Troops quickly arrived from the barracks on the Campo de Gibraltar and worked with residents to blockade all the entrances into the town. The containment measures were rigorously enforced, and notices were posted warning that the punishment for breaking the blockade was the death sentence.  Soldiers were authorised to use firearms or bayonets to stop anyone entering the town.  On 11 September a house in Patriste, La Gitana, was requisitioned as a quarantine station, and on 22 September further troops arrived to reinforce the cordon sanitaire.

The old hospital, La Misericordia, on the Plaza Alta
But despite all these measures the number of cases in the town continued to rise.  Residents who owned property in the campo, including several councillors, moved there with their families to escape the danger.  The 12-bed hospital on the Plaza Alta, La Misericordia, struggled to cope with the increasing number of patients. In total 817 deaths were recorded in three months, out of a population of around 4,000.

This figure was much higher than in Medina (136) or Paterna (86). Clearly the virus had already been present in the town before the blockade was set up. The town's medical officer, José Sánchez Aznar, wrote in a report published in 1822 that early in the summer of 1800 he had treated two men recently arrived from Cádiz showing the typical symptoms, which he treated in the usual way, but he did not recognise the disease at the time. They both recovered but it wasn't until later that he realised they must have been contagious. Then he treated a man who had been sharing a hut in the campo with some muleteers; he did not recover, and soon afterwards most of his family fell sick and died.

Travelling salesman c. 1800 - inadvertent carrier?
It is more than likely that the muleteers, who travelled from town to town with their goods, were unknowingly carrying the virus. The doctor also reported that there was a period of exceptionally hot and humid weather at the time which he believed must have helped the disease to become more virulent. In those days the connection between yellow fever and mosquitoes was unknown but in retrospect it is possible that these weather conditions provided ideal breeding conditions for the insect.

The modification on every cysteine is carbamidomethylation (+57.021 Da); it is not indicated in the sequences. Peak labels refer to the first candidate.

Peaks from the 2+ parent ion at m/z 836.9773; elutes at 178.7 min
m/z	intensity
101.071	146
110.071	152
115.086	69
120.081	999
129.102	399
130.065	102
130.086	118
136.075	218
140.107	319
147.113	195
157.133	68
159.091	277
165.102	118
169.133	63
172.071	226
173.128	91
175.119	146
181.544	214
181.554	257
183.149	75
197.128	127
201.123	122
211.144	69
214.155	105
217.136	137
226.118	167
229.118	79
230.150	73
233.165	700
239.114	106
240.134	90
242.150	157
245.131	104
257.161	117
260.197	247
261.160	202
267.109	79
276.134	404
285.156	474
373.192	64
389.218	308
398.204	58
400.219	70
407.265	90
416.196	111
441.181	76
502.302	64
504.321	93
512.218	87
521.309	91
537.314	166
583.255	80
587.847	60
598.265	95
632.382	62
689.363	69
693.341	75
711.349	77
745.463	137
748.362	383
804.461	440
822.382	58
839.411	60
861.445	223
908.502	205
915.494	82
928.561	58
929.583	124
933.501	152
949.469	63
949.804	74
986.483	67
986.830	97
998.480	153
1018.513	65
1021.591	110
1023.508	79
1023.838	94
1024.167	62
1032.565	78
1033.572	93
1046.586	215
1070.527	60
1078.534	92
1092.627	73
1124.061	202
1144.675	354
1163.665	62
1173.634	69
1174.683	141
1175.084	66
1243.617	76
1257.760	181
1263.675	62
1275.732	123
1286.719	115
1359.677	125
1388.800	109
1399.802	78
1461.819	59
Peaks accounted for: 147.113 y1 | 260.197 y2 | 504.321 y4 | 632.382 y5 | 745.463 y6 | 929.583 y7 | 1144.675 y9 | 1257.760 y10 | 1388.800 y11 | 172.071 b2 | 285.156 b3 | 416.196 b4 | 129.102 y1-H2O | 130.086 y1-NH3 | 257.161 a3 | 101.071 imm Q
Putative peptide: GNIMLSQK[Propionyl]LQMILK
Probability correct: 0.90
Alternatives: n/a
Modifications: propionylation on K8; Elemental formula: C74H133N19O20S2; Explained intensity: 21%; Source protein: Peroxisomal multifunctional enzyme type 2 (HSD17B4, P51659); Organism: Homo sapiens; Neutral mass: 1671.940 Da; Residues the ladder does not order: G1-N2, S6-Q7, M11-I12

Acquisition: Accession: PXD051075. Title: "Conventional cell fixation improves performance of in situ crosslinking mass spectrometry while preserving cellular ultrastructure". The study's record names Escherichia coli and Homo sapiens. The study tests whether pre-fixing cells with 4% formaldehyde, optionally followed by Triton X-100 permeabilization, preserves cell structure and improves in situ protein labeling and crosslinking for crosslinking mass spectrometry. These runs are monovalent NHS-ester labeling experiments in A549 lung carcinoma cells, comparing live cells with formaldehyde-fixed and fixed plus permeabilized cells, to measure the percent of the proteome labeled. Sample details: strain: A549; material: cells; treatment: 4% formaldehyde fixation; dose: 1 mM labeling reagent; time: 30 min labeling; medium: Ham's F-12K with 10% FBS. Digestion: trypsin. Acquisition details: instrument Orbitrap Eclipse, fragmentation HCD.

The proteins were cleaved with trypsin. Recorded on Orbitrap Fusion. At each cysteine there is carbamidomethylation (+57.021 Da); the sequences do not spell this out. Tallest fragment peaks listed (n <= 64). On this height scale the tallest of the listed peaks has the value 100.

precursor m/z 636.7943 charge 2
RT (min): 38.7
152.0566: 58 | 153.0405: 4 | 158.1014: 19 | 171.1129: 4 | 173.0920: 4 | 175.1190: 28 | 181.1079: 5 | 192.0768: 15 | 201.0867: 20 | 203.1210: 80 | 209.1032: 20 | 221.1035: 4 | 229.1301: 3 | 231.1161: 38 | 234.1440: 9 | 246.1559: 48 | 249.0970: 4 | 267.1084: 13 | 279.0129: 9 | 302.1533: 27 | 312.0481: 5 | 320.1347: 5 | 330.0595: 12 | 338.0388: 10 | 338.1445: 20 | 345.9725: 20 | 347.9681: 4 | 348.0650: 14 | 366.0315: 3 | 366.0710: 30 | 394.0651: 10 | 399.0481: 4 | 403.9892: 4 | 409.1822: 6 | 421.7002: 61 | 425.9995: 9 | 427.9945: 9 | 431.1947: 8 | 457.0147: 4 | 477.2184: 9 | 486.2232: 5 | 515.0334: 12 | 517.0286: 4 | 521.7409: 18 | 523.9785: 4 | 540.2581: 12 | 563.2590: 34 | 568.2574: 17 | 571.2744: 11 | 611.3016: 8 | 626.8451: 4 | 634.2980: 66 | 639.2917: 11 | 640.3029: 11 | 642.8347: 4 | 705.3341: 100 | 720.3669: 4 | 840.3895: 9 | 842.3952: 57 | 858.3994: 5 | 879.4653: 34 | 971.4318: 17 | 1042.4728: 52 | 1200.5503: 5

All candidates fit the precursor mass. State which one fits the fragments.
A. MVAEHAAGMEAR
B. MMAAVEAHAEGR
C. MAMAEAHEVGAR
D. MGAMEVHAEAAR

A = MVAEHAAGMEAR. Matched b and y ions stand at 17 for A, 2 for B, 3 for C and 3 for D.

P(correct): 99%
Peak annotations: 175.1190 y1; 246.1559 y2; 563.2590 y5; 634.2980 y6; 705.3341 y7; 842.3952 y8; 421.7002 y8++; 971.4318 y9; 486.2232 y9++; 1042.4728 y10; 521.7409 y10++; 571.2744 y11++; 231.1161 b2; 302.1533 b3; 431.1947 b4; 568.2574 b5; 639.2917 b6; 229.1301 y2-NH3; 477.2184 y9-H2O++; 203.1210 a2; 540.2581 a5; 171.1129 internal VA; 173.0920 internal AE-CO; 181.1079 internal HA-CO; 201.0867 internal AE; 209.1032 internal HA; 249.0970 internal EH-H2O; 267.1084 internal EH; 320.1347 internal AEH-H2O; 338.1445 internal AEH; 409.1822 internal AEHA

As numbers of victims continued to rise it became evident that the cordon sanitaire was not working. At the end of September the Commander General issued a new order, punishable by a prison sentence, preventing people from inviting outsiders into their homes.  But the council was depleted because most of its members had fled to the country, and the mayor himself had given up his civic duties and locked himself into his house within the castle walls, only talking to people from upper-floor windows. The running of the town in its state of emergency was left to the few remaining councillors.  Houses vacated by those who had fled to the country were being looted and the bailiff pleaded with the mayor for more resources to guard them, but his pleas were ignored.  Eventually the mayor was held to account for his negligence and ingmominiously banished from the town.

The first victims of the epidemic were buried in the Pantheon where the Beaterio is now, next to the castle, but this quickly became impractical as the bodies were piling up.  Five mass graves were dug around the outskirts of the pueblo, using gunpowder to break the rock and prisoners to dig the ditches.

Alcalá was hit by several more epidemics during the 19th century which reduced its population. Yellow fever returned in 1802, 1804 and 1820 (60 deaths), while in 1834 cholera took 158 lives. Typhus struck in the 1840s and further cholera epidemics occurred in 1854, 1864 and 1892, following which a vaccine became available.

In 1900 research by the US military in Cuba proved that yellow fever was transmitted via mosquitoes, and soon afterwards the specific mosquito Aedes aegypti was identified as the carrier.  A vaccine finally came into use in 1938.

14 April 2020

New book about Alcalá in the 20th Century

I'm delighted to announce that the book I've been working on for the past year, Winds of Change: Alcalá de los Gazules in the 20th Century, is now available worldwide on Amazon in both Kindle and paperback format, price £5 and £8.50 respectively (if you are in the UK, or the equivalent in other currencies elsewhere).  Any profits will go to the Cruz Roja (Red Cross) in Spain to help run food banks for people who don't have enough to eat. 

As with all the historical material on this blog, I have not done original research myself but instead translated the works of real historians who have slogged through dusty archives to bring the past to life.  Until now none of their work has been available in English; my aim in publishing this book is to make the fascinating history of the pueblo during that turbulent century available to a wider audience.

 Click here to read the full description, download a sample, or buy a copy.  Thanks!